Church of Jesus Christ-Christian

By Christopher Zoukis

The next person to ride the British-Israelite wave was John Wilson.  In 1840, Wilson published his book Lectures on Our Israelitish Origin, which was well-received and went through four subsequent printings. 

John Taylor caught the wave in 1859, when he published The Great Pyramid, Why Was It Built and Who Built It?  Taylor maintained that the Israelites had built the Pyramid of Cheops.  His argument rested upon the fact that British feet and inches formed the basis of the pyramid’s construction. 

By 1871, the waves of British-Israelism were getting larger and coming more frequently.  For that was the year Edward Hine, who was a banker made a big splash with the publication of his book The Ten Lost Tribes of Israel, which became a bestseller, selling 250,000 copies.  Later, in 1884, Hine boarded a ship bound for America, where he intended to spread the gospel of British-Israelism.  And he did.  While traveling around, Hine advanced the notion of Americans being the lost tribe of Manasseh.  A few years later, a man named Howard Rand, who hailed from Massachusetts, borrowed Hine's gospel as his own.  Only Rand made one significant change.  He supplemented Hine's gospel with the centuries-old disease called anti-semitism.  For Rand believed the Jews were responsible for the ills of the world.  Rand called his gospel “Christian Identity.”

The wave of British-Israelism crested in 1946.  That was the year that Wesley Swift started his own church in Lancaster, California.  Baptizing his church with the peculiar name of the Church of Jesus Christ-Christian, he rapidly established sister-churches in San Francisco, Oakland, Riverside, Hollywood and San Diego.   Image courtesy

Swift, the only child of a prominent Methodist preacher, was born in New Jersey in 1913.  God called him to preach while he was a teenager.  By the time he was 18 years old, Wesley was a licensed preacher in the Methodist Church. 

Not long after his ordination, Wesley attended an inspiring lecture by a Kingdom Indentity preacher.  It was there that Wesley Swift discovered his “true heritage and the covenants that God had made with the White Race.”[1]  Galvanized into action by his new understanding, Wesley Swift moved to Los Angeles to attend Bible College, where he was further indoctrinated with the idea of the true Israel, who were Aryan, and the concept of the “warrior priest.”  This indoctrination resulted in Swift joining the Ku Klux Klan.  He began preaching in the Foursquare Church in Los Angeles, which was the headquarters of Amy Semple McPherson’s holy-rolling denomination.  Only the people weren’t responding the way he wanted.  So he decided to go it on his own.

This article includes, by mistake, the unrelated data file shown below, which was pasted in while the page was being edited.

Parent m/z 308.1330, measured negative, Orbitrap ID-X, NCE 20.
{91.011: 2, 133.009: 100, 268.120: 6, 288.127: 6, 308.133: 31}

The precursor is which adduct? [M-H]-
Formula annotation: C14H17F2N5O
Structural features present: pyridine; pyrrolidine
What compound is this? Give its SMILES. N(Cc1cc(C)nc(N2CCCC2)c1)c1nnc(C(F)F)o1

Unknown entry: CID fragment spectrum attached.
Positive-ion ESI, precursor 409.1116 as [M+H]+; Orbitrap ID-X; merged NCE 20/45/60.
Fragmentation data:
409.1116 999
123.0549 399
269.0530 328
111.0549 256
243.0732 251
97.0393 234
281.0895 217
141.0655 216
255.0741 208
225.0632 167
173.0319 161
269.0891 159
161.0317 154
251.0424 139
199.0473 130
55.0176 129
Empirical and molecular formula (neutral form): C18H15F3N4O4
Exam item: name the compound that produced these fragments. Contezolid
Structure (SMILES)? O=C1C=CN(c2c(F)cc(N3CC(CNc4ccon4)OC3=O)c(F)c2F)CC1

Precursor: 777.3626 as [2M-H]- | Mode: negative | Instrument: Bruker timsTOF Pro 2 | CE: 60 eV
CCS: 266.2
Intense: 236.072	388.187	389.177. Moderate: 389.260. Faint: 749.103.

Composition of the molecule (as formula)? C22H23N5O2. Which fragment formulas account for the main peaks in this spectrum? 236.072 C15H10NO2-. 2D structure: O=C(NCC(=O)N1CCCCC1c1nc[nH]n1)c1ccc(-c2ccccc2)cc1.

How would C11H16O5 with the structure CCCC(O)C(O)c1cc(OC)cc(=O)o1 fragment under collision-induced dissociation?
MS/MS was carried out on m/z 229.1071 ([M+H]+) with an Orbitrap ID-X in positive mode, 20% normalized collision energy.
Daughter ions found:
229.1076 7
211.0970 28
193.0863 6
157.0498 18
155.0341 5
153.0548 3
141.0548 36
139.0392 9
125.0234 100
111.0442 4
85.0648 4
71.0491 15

It was then that he started his church – Church of Jesus Christ-Christian.

The Church of Jesus Christ Christian was a racist sect, which mutated into Christian Identity.  The core doctrine of Christian Identity revolved around the idea of only two races living on the face of the earth.  A priestly white race, which was descended from the first man Adam, and the ‘mud races’ – anyone who was not white – which were the spawn of Satan.  This latter idea came from the perverse idea that Eve had been impregnated by Satan.  According to this theory, the white races were the descendants of Adam and Eve.  Whereas the ‘mud races’ were the offspring of Cain, whose real father was Satan, who, disguised as a serpent, had mated with Eve.  Wesley Swift / Image courtesy

Jews were the descendants of Cain.  Aryans were the descendants of Adam and Eve through Abel.  Aryans were God’s chosen people.  And any mixing of the races was nothing more than a Satanic plot, designed to destroy God’s people – the white race.

Some Christian Identity ministries did not accept the two-race theory, because they did not hold that Eve was impregnated by the Devil.  Rather they embraced the notion that the Jews were descended from Esau, who rejected God.  Thus, Esau’s offspring – the Jews – were those whom God had not elected.  Which meant that as a race the Jews were evil.  At a minimum, this theory demanded racial separation.[2] 


[1] This quote about Wesley Swift was taken directly from the literature published by Kingdom Indentity Ministries, Harrison, Arkansas.

[2] The best explanation of the two different theories is provided by Zeskind in his monumental Blood and Politics.